Thrombophilia, a tendency for excessive blood clotting, increases the risk of stillbirth because it interrupts the normal circulation of blood from the mother to the placenta. A team of researchers from two French institutions, the University Hospital in Nimes and the University of Montpellier 1, studied 160 pregnant women with genetic risk factors for thrombophilia (heterozygous factor V Leiden mutation, prothrombin G20210A mutation, or protein S deficiency) who had experienced one unexplained stillbirth at 10 weeks gestation or later prior to the study.
Treatment for the women began in their eighth week of the new pregnancy. Eighty participants were provided with 40 mg of enoxaparin by subcutaneous injection each day. Because of ethical concerns regarding providing pregnant women with a placebo, the researchers instead provided the other 80 participants with low-dose aspirin (100 mg daily), a commonly used blood thinner. All participants were also given 5 mg of folic acid a day as an additional preventive measure, beginning at least one month prior to conception and continuing throughout the pregnancy.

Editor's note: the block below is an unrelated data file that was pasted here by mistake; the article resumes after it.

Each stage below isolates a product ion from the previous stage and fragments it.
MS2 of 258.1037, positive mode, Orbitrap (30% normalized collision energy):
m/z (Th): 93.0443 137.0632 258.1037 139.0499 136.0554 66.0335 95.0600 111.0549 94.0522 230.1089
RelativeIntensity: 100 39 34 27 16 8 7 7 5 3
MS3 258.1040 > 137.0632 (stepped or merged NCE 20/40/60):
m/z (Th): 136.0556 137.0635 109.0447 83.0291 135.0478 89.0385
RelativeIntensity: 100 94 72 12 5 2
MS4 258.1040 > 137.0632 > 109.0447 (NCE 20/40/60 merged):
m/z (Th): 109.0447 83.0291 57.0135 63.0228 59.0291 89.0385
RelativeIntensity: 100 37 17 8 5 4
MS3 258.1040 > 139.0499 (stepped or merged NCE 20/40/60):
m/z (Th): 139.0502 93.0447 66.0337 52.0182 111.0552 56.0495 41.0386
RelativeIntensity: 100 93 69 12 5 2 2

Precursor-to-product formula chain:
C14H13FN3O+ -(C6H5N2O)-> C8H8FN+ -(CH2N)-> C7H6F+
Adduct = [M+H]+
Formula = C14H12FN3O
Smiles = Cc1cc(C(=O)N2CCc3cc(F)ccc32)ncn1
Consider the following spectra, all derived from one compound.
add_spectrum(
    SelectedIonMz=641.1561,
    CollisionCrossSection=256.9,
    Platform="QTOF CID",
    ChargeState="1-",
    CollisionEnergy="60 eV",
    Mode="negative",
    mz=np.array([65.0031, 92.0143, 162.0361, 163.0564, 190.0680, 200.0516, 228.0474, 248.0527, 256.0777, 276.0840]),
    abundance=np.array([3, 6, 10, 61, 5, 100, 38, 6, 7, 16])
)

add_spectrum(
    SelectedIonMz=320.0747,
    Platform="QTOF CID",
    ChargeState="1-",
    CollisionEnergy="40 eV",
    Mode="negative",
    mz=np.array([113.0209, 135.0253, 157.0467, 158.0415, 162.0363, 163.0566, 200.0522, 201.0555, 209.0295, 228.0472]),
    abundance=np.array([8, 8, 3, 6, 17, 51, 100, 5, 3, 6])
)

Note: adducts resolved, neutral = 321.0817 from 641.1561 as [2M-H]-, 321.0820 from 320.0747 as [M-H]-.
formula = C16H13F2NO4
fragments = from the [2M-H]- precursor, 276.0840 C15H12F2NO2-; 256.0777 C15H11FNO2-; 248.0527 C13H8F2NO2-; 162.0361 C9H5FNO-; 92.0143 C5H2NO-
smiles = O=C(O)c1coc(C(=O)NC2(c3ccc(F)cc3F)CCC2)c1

The results of enoxaparin use were impressive. Of the women on the drug, 86 percent had a normal live birth. In addition, no significant side effects were seen in these mothers or their newborns. The group taking aspirin suffered 57 pregnancy losses and only 29 percent of the women taking this medication had a successful birth.
The enoxaparin babies also weighed more than those born to the mothers taking aspirin; only 10 percent of enoxaparin newborns were small for their gestational age, compared with 30 percent of the as
Contact: Aislinn Raedy
American Society of Hematology